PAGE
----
Ten Important Facts About AIA and Foreign Filing

Don’t Be Too Late To Translate!

aia aftershock park ip translationsSignificant changes to American patent law went into effect under the America Invents Act (AIA). These changes created a surge in US patent applicants in the days leading up to March 16, 2013, the law’s effective date.  

Now those applications are approaching their 30-month deadline for PCT National Phase Entry and are poised to create a new surge in foreign filings, peaking on September 15, 2015. This introduces potential risks to applicants who will be seeking to file National Phase Applications around that time.  Don’t be too late to translate!

Here are ten things to know about the America Invents Act (AIA) and how you can make sure that your organization’s 2015 applications are translated and filed by their PCT National Phase Deadlines:

FACT #1 – Changes to the AIA were introduced on March 16, 2013.

The Leahy-Smith America Invents Act (AIA) was signed by President Barack Obama on September 16 2011. Most of the law’s major provisions went into effect on March 16, 2013.

FACT #2 – A number of the law’s provisions were viewed by many organizations as unfavorable rule changes.

The AIA’s provisions include a number of substantive changes to US patent law, as well as new procedures for challenging the validity of granted patents before the USPTO.  One of the law’s key provisions was to change the US from a “first-to-invent” system to a “first-inventor-to-file” system. Whereas before an inventor’s priority claim could be challenged by another party on the basis of the invention’s timing, under the new system, the first inventor to file for the patent will have priority.  This change brings the US system into line with most of the rest of the developed world. Other provisions of the law broadened the scope of prior art used to determine patentability, and developed post-grant opposition procedures.

FACT #3 – An unprecedented number of US priority applications were filed in the run up to the AIA deadline.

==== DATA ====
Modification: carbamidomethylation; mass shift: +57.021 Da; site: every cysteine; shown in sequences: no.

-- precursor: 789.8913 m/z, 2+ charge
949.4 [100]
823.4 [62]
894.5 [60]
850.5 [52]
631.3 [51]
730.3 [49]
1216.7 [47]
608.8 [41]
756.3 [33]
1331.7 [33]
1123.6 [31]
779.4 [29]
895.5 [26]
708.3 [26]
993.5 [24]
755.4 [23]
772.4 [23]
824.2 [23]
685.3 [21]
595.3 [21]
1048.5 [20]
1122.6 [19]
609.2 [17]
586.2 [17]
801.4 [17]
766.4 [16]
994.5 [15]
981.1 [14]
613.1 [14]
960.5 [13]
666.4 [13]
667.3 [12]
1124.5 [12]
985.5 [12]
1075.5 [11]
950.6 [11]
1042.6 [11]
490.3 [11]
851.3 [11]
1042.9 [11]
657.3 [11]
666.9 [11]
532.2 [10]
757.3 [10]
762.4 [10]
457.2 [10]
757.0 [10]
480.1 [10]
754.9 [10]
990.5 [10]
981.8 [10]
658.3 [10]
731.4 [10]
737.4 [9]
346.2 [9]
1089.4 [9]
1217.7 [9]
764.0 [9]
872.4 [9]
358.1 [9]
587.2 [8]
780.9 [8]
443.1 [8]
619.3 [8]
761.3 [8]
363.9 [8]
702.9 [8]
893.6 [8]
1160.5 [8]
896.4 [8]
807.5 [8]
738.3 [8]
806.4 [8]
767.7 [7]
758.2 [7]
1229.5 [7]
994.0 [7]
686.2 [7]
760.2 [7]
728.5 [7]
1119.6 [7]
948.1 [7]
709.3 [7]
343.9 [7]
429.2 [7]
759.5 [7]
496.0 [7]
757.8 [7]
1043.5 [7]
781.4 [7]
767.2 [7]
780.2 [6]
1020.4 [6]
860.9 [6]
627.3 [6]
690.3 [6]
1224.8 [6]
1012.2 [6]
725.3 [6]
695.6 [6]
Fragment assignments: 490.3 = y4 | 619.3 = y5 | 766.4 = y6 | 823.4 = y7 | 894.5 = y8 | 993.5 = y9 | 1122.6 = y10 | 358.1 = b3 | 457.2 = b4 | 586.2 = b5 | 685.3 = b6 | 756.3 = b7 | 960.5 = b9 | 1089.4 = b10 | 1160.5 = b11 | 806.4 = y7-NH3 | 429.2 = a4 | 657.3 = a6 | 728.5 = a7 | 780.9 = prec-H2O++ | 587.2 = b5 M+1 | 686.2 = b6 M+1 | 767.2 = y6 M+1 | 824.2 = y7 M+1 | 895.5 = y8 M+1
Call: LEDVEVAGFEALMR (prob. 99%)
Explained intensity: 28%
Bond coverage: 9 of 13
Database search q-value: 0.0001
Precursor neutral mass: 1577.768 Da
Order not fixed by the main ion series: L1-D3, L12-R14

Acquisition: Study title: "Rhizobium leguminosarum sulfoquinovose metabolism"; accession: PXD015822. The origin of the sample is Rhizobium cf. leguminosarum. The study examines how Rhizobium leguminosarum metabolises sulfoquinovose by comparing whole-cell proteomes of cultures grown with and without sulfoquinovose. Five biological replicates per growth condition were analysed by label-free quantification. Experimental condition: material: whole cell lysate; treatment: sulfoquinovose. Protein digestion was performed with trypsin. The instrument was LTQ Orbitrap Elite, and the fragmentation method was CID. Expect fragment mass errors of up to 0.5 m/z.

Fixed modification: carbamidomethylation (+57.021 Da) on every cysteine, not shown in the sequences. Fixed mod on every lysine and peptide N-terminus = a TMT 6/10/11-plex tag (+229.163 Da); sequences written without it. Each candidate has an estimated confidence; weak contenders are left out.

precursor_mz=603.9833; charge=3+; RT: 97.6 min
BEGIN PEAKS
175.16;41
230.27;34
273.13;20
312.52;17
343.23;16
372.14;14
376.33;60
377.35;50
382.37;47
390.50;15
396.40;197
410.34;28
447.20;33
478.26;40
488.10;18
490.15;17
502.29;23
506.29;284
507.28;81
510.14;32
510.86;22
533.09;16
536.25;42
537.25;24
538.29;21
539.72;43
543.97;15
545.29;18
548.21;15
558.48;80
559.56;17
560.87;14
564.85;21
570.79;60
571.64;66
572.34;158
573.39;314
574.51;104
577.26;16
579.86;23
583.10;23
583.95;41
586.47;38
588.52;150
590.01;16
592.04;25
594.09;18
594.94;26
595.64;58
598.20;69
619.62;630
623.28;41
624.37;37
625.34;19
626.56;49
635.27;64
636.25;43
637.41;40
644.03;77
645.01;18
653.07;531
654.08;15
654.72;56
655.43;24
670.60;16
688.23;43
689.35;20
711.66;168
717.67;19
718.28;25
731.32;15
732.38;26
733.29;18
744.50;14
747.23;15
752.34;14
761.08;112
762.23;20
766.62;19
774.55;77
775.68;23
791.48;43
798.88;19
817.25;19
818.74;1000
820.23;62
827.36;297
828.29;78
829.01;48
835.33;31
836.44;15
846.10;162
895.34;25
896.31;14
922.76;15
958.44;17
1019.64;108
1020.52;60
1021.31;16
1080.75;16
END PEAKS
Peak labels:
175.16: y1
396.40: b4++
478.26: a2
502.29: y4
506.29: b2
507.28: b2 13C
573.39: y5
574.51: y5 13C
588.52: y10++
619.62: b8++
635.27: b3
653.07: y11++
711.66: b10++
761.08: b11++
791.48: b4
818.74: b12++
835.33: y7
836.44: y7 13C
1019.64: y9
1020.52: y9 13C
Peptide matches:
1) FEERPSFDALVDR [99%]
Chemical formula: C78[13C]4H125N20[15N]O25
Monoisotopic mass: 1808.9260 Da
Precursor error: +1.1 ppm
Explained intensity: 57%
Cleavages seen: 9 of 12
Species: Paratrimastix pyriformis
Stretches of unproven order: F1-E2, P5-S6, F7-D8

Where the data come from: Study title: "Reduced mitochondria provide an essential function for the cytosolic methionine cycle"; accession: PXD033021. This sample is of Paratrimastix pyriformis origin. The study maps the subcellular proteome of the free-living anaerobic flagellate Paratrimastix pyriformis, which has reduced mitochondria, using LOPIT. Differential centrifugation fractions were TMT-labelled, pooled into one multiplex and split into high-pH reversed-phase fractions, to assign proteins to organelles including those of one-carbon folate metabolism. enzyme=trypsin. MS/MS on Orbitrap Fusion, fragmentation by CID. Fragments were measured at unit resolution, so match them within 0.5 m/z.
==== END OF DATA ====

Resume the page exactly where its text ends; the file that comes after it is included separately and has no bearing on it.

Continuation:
The AIA’s changes were regarded by many as introducing less favorable conditions for patent applicants.  As a result, in the run up to the March 16, 2013 effective date, there was a surge in the number of US first filings. Applicants rushed to get as many applications as possible on file under the ‘old rules’. This precipitated a corresponding spike in US-originating PCT (Patent Cooperation Treaty) applications 12-months later.  In September, the final “aftershock” will arrive as these applications reach their 30-month deadline for National Phase Entry.

FACT #4 – Many of these applications will require translation as they come due for National Phase Entry.

The Patent Cooperation Treaty (PCT) is the most widely utilized route for obtaining international patent protection by innovation-driven organizations worldwide. A PCT application establishes a single filing date for determining priority in each of the 148 countries that are party to the treaty. The spike in US first filings leading up to March 16, 2013, means that an unusually large number of US-originating applications share the same priority date.

FACT #5 – The 30-month anniversary of the AIA’s effective date is approaching.

The 30 months following the March 2013 deadline, applications that were subsequently filed as PCT applications will be approaching their deadline for PCT National Phase Entry all at once in most regions; however, some allow filing within 31 months.